Snow Monkeys In Nagano, Japan

The Spa Loving Snow Monkeys In Nagano, Japan

Snow Monkeys In Nagano– Located near the bottom of the Joshinestu Kogen park , the Snow Monkey Park is home to at least one of the foremost amazing animal adventures in the world. it’s always been one of my ultimate bucket list journeys witnessing the monkeys up close, and when organized correctly it’ll be something you’ll always remember.
Established in 1964, the park was created as a conservation area where the Japanese Macaques monkeys would have a secure refuge within their natural habitat. Their forest home was once threatened by loggers building ski resorts, and they began to migrate towards Jigokudani and towards local farmland where they became legally hunted to guard their crops.

Through watching humans soaking within the local hot springs, the monkeys soon began to copy their behaviour and have become the sole monkeys within the world known to enjoy bathing in onsens. A local man by the name of Sogo Hara led the movement to make the monkey park where they might be safe, and baths were created only for the monkeys, using the local hot spring source.

Fencing was a choice to keep the monkeys far away from the neighbouring villages but was rejected to not limit their freedom. So, the daily practice of feeding the monkeys raw barley and soybeans began to stay them within the park instead of heading into the villages where they were considered to be pests.

A recent report was released by Kyoto University in Japan to scientifically validate the advantages of the monkeys’ behaviour. Researchers considered that the monkeys maintain their normal body heat due to having thicker and longer fur during winter and are the sole group of monkeys known to require hot spring baths. First observed in 1963 when a young female was seen in an outside thermal spring belonging to a close-by hotel, other monkeys soon copied her and eventually one in every three females bathed regularly in winter.

Female snow monkeys use the recent spring more often in winter than in spring which reduced stress hormone levels in those females. Trading social status with the advantages of a hot spring has proven advantageous for conserving energy by reducing the loss of body heat and lowering stress levels.

Snow Monkeys In Nagano, Japan
Snow Monkeys In Nagano

Located within the Valley of Yokoyu River, the park got its name due to the steep cliffs of the valley and flowing hot water from the river. With its towering cliffs, lush jungles, steam and boiling water coming from the frozen ground, locals called this place Hell Valley.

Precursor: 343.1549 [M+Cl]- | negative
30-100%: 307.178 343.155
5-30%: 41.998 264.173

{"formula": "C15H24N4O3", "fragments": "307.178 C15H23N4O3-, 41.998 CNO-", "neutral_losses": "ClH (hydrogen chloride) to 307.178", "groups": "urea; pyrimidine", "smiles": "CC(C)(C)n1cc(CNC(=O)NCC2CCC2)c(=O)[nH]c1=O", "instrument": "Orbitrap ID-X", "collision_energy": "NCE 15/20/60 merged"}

The snow monkeys like to soak themselves within the cold and heavy snow of winter, therefore the best time to go to is within the winter when there’s snow on the bottom . you’re not always bound to see the monkeys so attempt to visit during the peak winter season. there’s even a webcam where you’ll see how many monkeys are currently occupying the recent springs.

Snow Monkeys In Nagano, Japan
Snow Monkeys In Nagano, Japan

Get there early before it opens at 9 am, you’ll have an honest quarter-hour alone with the monkeys before the crowds arrive. By noon it becomes a veritable zoo. Monkeys also want to go away from the world and climb back to the mountain in the afternoon and are often forced by food to stay them for the tourists’ pleasure, not the most ethical due to experiencing wildlife.

The best option is to remain the primary night during a Ryokan. My advice is to remain at Kanbayashi Hotel Senjukaku, a favourite of the Imperial family and a top tier ryokan with hot springs, great kaiseki-style food, an inside pool, and more.


  • Arigato gozaimasu! Thank you! Probably I can use this when I will travel to this land of rising sun, Japan. I really love to visit their heritage places and also like to meet with Mr. Snow Monkey ?. Beautiful article. Arigato gozaimasu for sharing.

  • I actually lived in Nagano for a few years (now I live in Nagoya) and never saw the snow monkeys. It seems cool to see them, but Japanese monkeys are super dangerous. I knew a Japanese who has scars from when monkeys bit her.

  • I loved reading more about these amazing snow monkeys. I watch A LOT of BBC nature shows, and these beautiful monkeys have always intrigued me. Great article!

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